The urine scent of rats infected with Toxoplasma gondii—a protozoan parasite that infects wild and domestic animals and birds—drives away mice, their prey, shows a new study by researchers from Nanyang Technological University, Singapore.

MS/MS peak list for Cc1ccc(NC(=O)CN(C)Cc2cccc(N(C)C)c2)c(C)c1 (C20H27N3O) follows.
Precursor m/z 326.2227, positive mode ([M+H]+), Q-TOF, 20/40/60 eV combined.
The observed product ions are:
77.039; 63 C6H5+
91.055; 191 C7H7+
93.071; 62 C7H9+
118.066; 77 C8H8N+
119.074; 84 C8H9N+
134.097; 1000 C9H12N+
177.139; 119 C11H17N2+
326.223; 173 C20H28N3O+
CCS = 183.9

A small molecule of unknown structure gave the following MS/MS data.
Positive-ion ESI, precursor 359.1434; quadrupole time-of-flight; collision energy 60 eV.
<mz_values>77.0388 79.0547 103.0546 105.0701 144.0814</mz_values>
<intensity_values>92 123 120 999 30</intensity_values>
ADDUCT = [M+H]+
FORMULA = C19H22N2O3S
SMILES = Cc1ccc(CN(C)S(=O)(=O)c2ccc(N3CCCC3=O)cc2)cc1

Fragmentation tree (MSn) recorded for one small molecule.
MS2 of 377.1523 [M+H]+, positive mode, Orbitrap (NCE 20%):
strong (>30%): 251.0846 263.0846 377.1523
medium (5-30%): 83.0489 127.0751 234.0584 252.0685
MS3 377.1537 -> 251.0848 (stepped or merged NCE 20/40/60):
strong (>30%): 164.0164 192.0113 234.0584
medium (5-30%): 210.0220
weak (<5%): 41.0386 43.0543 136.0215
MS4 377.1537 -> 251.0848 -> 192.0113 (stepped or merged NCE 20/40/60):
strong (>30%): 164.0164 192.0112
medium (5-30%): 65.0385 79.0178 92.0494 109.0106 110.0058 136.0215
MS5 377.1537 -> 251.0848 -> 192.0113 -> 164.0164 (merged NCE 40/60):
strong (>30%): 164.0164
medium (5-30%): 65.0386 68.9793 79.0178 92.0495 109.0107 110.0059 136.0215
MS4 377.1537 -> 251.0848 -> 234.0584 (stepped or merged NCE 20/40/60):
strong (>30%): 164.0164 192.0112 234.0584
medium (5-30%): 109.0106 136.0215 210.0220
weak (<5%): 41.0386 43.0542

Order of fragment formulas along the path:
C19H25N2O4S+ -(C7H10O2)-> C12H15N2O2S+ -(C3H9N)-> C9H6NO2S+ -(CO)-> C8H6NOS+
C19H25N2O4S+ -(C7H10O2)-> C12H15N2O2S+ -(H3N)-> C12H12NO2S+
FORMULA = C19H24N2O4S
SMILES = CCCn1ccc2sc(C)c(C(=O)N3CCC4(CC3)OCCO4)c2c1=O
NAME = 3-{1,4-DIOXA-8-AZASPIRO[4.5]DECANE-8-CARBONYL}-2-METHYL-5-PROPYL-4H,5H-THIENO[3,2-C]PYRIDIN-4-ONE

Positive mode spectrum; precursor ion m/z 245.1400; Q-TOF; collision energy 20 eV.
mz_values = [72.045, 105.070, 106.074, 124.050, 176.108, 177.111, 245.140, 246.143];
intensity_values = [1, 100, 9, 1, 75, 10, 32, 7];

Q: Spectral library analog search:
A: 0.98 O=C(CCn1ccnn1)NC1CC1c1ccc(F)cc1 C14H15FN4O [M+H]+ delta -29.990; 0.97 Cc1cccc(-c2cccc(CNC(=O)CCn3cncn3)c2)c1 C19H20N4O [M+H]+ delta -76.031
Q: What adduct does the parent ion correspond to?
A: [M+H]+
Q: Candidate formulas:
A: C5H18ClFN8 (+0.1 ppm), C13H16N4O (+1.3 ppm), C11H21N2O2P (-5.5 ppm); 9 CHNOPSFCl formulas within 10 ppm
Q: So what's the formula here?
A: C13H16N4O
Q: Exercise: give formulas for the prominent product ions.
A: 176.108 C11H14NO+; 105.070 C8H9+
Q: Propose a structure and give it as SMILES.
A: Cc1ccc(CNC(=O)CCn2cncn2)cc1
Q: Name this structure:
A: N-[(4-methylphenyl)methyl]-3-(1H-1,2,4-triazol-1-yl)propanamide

Coral reefs are undoubtedly the treasures of our oceans. Every month during the new moon, cauliflower corals found thriving in the shallow waters of the Indian and Pacific oceans, release larvae that migrate through currents and swim to faraway locations for settlement. Swimming requires large amounts of energy reflected in high metabolic rates among larvae. But few survive this journey fraught with danger; they are at risk of predation and vulnerable to dynamic ocean environments. Adding to their woes, climate change may render our oceans warmer and more acidic by the of the century. How will cauliflower coral larvae respond to these environmental changes? A study suggests that only a fraction may possess the ability to adapt and persist.